However, data-driven HR requires specialized tools – HR analytics and HR dashboard tools that allow teams to visualize HR data and use it to predict the future (such as when employees might be at risk of quitting) and take action.
One such tool is Klipfolio – a cloud-based business dashboard application that makes critical HR data accessible and visible, with all information updated constantly for real-time accuracy. Klipfolio allows HR departments to build fully-customizable dashboards, enabling users to collect, view, and analyze the information they need to make better business decisions. For example, the HR Leadership and Performance Development Dashboard can be customized to provide a real-time interactive view of department structures, and track mentors, succession plans, and professional development.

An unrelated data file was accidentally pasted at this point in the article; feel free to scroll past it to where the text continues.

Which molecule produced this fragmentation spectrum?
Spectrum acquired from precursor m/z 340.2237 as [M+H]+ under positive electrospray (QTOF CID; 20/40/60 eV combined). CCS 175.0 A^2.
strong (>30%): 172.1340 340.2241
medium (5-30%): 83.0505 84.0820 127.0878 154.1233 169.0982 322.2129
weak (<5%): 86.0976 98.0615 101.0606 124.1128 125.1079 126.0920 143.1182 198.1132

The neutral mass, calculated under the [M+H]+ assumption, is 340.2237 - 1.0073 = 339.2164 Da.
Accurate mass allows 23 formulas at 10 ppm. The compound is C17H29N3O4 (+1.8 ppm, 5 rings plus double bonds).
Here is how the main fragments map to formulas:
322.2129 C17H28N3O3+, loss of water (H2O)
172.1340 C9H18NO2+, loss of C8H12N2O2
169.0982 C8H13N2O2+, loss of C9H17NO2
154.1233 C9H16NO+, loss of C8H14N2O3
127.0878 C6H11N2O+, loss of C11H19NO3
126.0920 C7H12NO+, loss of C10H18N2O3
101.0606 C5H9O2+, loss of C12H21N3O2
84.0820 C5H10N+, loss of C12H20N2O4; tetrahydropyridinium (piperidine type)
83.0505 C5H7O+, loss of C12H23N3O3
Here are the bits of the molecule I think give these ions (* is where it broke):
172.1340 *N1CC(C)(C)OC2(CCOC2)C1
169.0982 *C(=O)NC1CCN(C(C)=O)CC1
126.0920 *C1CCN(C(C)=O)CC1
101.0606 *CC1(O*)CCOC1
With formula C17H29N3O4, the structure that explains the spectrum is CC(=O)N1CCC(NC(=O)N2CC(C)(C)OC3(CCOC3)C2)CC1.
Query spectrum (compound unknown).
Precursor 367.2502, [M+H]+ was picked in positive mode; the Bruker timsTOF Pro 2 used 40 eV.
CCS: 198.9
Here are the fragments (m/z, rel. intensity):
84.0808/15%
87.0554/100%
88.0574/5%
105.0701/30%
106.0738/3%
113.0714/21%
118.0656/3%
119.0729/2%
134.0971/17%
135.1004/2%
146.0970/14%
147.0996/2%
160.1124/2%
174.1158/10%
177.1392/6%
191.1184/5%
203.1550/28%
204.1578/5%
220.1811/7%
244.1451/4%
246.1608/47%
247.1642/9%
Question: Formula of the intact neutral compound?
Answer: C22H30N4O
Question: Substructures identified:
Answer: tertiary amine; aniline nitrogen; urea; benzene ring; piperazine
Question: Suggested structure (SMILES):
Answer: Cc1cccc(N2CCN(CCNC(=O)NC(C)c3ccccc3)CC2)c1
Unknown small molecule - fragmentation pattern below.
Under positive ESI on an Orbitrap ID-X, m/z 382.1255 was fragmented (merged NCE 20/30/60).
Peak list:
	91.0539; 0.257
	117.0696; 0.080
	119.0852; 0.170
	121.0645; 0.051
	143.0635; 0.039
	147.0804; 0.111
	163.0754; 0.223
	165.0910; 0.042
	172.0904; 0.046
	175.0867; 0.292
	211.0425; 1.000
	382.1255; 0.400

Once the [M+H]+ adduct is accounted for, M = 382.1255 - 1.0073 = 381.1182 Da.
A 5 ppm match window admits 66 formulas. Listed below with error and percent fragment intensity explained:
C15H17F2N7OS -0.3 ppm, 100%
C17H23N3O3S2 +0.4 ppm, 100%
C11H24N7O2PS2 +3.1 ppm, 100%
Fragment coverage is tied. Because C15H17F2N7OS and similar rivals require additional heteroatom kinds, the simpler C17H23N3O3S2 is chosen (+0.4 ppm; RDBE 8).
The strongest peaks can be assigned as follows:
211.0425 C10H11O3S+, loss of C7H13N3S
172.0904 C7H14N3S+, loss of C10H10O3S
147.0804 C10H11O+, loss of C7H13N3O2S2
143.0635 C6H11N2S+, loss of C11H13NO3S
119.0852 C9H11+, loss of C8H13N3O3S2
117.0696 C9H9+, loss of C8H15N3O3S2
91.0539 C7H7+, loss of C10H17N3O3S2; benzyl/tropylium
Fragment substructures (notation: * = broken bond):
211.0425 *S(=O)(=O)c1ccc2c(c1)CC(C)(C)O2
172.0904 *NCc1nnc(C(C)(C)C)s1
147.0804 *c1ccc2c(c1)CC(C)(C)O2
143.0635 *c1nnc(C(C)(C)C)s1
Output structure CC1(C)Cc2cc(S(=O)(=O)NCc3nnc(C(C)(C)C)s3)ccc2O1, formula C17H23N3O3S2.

(Image source: app.klipfolio.com)
Here’s Michael Thurston, former HR analyst at Intermountain Healthcare, talking about how adopting Tableau’s HR Analytics solution helped the organization identify opportunities and improve the value of its HR department.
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(Video source: youtube.com)